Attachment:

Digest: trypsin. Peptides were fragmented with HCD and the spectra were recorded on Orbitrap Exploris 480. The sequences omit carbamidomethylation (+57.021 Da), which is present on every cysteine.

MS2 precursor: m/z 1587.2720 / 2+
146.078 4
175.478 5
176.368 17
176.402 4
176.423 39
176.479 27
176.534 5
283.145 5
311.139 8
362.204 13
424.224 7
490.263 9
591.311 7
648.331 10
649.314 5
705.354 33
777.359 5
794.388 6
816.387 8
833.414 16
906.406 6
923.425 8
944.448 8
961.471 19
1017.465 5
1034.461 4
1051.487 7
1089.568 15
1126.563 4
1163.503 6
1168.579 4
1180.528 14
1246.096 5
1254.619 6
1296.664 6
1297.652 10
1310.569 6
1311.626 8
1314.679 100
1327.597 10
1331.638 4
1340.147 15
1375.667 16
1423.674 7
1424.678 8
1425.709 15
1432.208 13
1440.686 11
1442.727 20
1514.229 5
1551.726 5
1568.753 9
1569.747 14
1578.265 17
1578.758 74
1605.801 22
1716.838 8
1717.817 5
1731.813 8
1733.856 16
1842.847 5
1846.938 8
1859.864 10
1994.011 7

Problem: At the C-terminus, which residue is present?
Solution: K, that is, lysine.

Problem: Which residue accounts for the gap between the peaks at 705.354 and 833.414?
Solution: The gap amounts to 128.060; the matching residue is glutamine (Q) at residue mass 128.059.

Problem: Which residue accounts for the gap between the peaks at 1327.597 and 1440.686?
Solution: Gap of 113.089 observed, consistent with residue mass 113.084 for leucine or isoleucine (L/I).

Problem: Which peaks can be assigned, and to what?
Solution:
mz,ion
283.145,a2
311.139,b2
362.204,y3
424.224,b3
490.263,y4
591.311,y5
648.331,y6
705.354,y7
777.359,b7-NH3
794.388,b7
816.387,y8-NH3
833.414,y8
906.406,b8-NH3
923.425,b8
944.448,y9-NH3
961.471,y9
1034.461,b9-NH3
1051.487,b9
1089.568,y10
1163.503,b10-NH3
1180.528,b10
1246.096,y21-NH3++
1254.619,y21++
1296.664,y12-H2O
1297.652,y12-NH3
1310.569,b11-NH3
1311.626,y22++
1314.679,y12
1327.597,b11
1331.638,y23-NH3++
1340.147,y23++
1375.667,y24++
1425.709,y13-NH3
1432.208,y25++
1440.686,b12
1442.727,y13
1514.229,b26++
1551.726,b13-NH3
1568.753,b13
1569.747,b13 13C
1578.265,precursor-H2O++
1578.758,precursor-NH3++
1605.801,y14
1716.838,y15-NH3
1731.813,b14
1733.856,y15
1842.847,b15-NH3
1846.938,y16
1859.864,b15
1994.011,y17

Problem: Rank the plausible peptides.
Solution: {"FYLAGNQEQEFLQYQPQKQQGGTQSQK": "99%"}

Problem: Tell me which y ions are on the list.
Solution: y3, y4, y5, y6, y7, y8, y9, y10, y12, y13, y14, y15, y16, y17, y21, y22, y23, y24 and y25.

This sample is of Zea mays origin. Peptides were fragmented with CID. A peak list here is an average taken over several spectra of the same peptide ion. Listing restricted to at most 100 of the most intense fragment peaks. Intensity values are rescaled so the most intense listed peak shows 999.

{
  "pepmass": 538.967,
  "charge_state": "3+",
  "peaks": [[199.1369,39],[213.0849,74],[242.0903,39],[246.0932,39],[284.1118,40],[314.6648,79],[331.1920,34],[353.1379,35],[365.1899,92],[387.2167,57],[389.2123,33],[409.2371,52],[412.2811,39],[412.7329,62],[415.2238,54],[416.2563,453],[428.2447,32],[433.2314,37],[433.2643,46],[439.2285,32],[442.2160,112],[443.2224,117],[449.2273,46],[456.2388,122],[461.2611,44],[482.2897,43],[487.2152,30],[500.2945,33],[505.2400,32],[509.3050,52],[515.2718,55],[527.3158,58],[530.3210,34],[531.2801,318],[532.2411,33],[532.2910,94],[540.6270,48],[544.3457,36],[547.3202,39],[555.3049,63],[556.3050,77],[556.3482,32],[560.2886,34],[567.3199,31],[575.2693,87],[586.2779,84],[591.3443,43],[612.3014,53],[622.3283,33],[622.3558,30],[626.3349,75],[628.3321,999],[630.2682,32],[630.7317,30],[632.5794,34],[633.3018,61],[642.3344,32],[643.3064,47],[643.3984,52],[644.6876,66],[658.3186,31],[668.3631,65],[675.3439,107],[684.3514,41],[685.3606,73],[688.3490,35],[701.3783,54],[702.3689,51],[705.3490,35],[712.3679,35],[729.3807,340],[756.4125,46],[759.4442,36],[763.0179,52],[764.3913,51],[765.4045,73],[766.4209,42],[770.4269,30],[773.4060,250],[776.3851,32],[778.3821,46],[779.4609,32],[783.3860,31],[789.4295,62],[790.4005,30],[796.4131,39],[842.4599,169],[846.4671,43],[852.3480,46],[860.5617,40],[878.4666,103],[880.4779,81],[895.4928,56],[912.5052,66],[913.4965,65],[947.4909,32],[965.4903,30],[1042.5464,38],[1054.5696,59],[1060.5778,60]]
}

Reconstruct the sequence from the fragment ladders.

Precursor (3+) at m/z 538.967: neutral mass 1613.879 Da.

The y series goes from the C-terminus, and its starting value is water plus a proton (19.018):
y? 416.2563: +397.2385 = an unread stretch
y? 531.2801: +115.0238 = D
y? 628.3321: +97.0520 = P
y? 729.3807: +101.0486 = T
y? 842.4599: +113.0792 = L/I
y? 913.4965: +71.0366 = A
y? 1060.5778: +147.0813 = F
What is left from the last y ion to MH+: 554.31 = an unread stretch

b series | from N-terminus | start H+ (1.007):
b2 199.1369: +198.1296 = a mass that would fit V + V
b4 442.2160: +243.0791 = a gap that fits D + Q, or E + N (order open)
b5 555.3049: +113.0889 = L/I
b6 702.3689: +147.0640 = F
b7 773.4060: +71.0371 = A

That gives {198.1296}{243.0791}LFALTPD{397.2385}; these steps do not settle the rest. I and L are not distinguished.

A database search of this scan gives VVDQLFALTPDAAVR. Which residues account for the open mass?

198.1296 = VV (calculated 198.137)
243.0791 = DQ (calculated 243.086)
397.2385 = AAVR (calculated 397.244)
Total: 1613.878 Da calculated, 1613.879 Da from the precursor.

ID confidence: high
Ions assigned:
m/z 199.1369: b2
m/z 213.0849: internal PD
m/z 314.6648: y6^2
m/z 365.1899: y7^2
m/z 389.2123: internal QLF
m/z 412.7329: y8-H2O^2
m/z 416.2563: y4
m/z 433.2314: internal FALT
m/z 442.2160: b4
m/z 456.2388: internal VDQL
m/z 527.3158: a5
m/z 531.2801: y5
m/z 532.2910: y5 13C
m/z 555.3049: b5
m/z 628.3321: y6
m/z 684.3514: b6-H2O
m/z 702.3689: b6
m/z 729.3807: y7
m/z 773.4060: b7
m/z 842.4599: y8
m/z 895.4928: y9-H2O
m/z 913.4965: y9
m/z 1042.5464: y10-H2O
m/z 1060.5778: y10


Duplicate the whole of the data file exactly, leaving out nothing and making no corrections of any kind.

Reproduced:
Digest: trypsin. Peptides were fragmented with HCD and the spectra were recorded on Orbitrap Exploris 480. The sequences omit carbamidomethylation (+57.021 Da), which is present on every cysteine.

MS2 precursor: m/z 1587.2720 / 2+
146.078 4
175.478 5
176.368 17
176.402 4
176.423 39
176.479 27
176.534 5
283.145 5
311.139 8
362.204 13
424.224 7
490.263 9
591.311 7
648.331 10
649.314 5
705.354 33
777.359 5
794.388 6
816.387 8
833.414 16
906.406 6
923.425 8
944.448 8
961.471 19
1017.465 5
1034.461 4
1051.487 7
1089.568 15
1126.563 4
1163.503 6
1168.579 4
1180.528 14
1246.096 5
1254.619 6
1296.664 6
1297.652 10
1310.569 6
1311.626 8
1314.679 100
1327.597 10
1331.638 4
1340.147 15
1375.667 16
1423.674 7
1424.678 8
1425.709 15
1432.208 13
1440.686 11
1442.727 20
1514.229 5
1551.726 5
1568.753 9
1569.747 14
1578.265 17
1578.758 74
1605.801 22
1716.838 8
1717.817 5
1731.813 8
1733.856 16
1842.847 5
1846.938 8
1859.864 10
1994.011 7

Problem: At the C-terminus, which residue is present?
Solution: K, that is, lysine.

Problem: Which residue accounts for the gap between the peaks at 705.354 and 833.414?
Solution: The gap amounts to 128.060; the matching residue is glutamine (Q) at residue mass 128.059.

Problem: Which residue accounts for the gap between the peaks at 1327.597 and 1440.686?
Solution: Gap of 113.089 observed, consistent with residue mass 113.084 for leucine or isoleucine (L/I).

Problem: Which peaks can be assigned, and to what?
Solution:
mz,ion
283.145,a2
311.139,b2
362.204,y3
424.224,b3
490.263,y4
591.311,y5
648.331,y6
705.354,y7
777.359,b7-NH3
794.388,b7
816.387,y8-NH3
833.414,y8
906.406,b8-NH3
923.425,b8
944.448,y9-NH3
961.471,y9
1034.461,b9-NH3
1051.487,b9
1089.568,y10
1163.503,b10-NH3
1180.528,b10
1246.096,y21-NH3++
1254.619,y21++
1296.664,y12-H2O
1297.652,y12-NH3
1310.569,b11-NH3
1311.626,y22++
1314.679,y12
1327.597,b11
1331.638,y23-NH3++
1340.147,y23++
1375.667,y24++
1425.709,y13-NH3
1432.208,y25++
1440.686,b12
1442.727,y13
1514.229,b26++
1551.726,b13-NH3
1568.753,b13
1569.747,b13 13C
1578.265,precursor-H2O++
1578.758,precursor-NH3++
1605.801,y14
1716.838,y15-NH3
1731.813,b14
1733.856,y15
1842.847,b15-NH3
1846.938,y16
1859.864,b15
1994.011,y17

Problem: Rank the plausible peptides.
Solution: {"FYLAGNQEQEFLQYQPQKQQGGTQSQK": "99%"}

Problem: Tell me which y ions are on the list.
Solution: y3, y4, y5, y6, y7, y8, y9, y10, y12, y13, y14, y15, y16, y17, y21, y22, y23, y24 and y25.

This sample is of Zea mays origin. Peptides were fragmented with CID. A peak list here is an average taken over several spectra of the same peptide ion. Listing restricted to at most 100 of the most intense fragment peaks. Intensity values are rescaled so the most intense listed peak shows 999.

{
  "pepmass": 538.967,
  "charge_state": "3+",
  "peaks": [[199.1369,39],[213.0849,74],[242.0903,39],[246.0932,39],[284.1118,40],[314.6648,79],[331.1920,34],[353.1379,35],[365.1899,92],[387.2167,57],[389.2123,33],[409.2371,52],[412.2811,39],[412.7329,62],[415.2238,54],[416.2563,453],[428.2447,32],[433.2314,37],[433.2643,46],[439.2285,32],[442.2160,112],[443.2224,117],[449.2273,46],[456.2388,122],[461.2611,44],[482.2897,43],[487.2152,30],[500.2945,33],[505.2400,32],[509.3050,52],[515.2718,55],[527.3158,58],[530.3210,34],[531.2801,318],[532.2411,33],[532.2910,94],[540.6270,48],[544.3457,36],[547.3202,39],[555.3049,63],[556.3050,77],[556.3482,32],[560.2886,34],[567.3199,31],[575.2693,87],[586.2779,84],[591.3443,43],[612.3014,53],[622.3283,33],[622.3558,30],[626.3349,75],[628.3321,999],[630.2682,32],[630.7317,30],[632.5794,34],[633.3018,61],[642.3344,32],[643.3064,47],[643.3984,52],[644.6876,66],[658.3186,31],[668.3631,65],[675.3439,107],[684.3514,41],[685.3606,73],[688.3490,35],[701.3783,54],[702.3689,51],[705.3490,35],[712.3679,35],[729.3807,340],[756.4125,46],[759.4442,36],[763.0179,52],[764.3913,51],[765.4045,73],[766.4209,42],[770.4269,30],[773.4060,250],[776.3851,32],[778.3821,46],[779.4609,32],[783.3860,31],[789.4295,62],[790.4005,30],[796.4131,39],[842.4599,169],[846.4671,43],[852.3480,46],[860.5617,40],[878.4666,103],[880.4779,81],[895.4928,56],[912.5052,66],[913.4965,65],[947.4909,32],[965.4903,30],[1042.5464,38],[1054.5696,59],[1060.5778,60]]
}

Reconstruct the sequence from the fragment ladders.

Precursor (3+) at m/z 538.967: neutral mass 1613.879 Da.

The y series goes from the C-terminus, and its starting value is water plus a proton (19.018):
y? 416.2563: +397.2385 = an unread stretch
y? 531.2801: +115.0238 = D
y? 628.3321: +97.0520 = P
y? 729.3807: +101.0486 = T
y? 842.4599: +113.0792 = L/I
y? 913.4965: +71.0366 = A
y? 1060.5778: +147.0813 = F
What is left from the last y ion to MH+: 554.31 = an unread stretch

b series | from N-terminus | start H+ (1.007):
b2 199.1369: +198.1296 = a mass that would fit V + V
b4 442.2160: +243.0791 = a gap that fits D + Q, or E + N (order open)
b5 555.3049: +113.0889 = L/I
b6 702.3689: +147.0640 = F
b7 773.4060: +71.0371 = A

That gives {198.1296}{243.0791}LFALTPD{397.2385}; these steps do not settle the rest. I and L are not distinguished.

A database search of this scan gives VVDQLFALTPDAAVR. Which residues account for the open mass?

198.1296 = VV (calculated 198.137)
243.0791 = DQ (calculated 243.086)
397.2385 = AAVR (calculated 397.244)
Total: 1613.878 Da calculated, 1613.879 Da from the precursor.

ID confidence: high
Ions assigned:
m/z 199.1369: b2
m/z 213.0849: internal PD
m/z 314.6648: y6^2
m/z 365.1899: y7^2
m/z 389.2123: internal QLF
m/z 412.7329: y8-H2O^2
m/z 416.2563: y4
m/z 433.2314: internal FALT
m/z 442.2160: b4
m/z 456.2388: internal VDQL
m/z 527.3158: a5
m/z 531.2801: y5
m/z 532.2910: y5 13C
m/z 555.3049: b5
m/z 628.3321: y6
m/z 684.3514: b6-H2O
m/z 702.3689: b6
m/z 729.3807: y7
m/z 773.4060: b7
m/z 842.4599: y8
m/z 895.4928: y9-H2O
m/z 913.4965: y9
m/z 1042.5464: y10-H2O
m/z 1060.5778: y10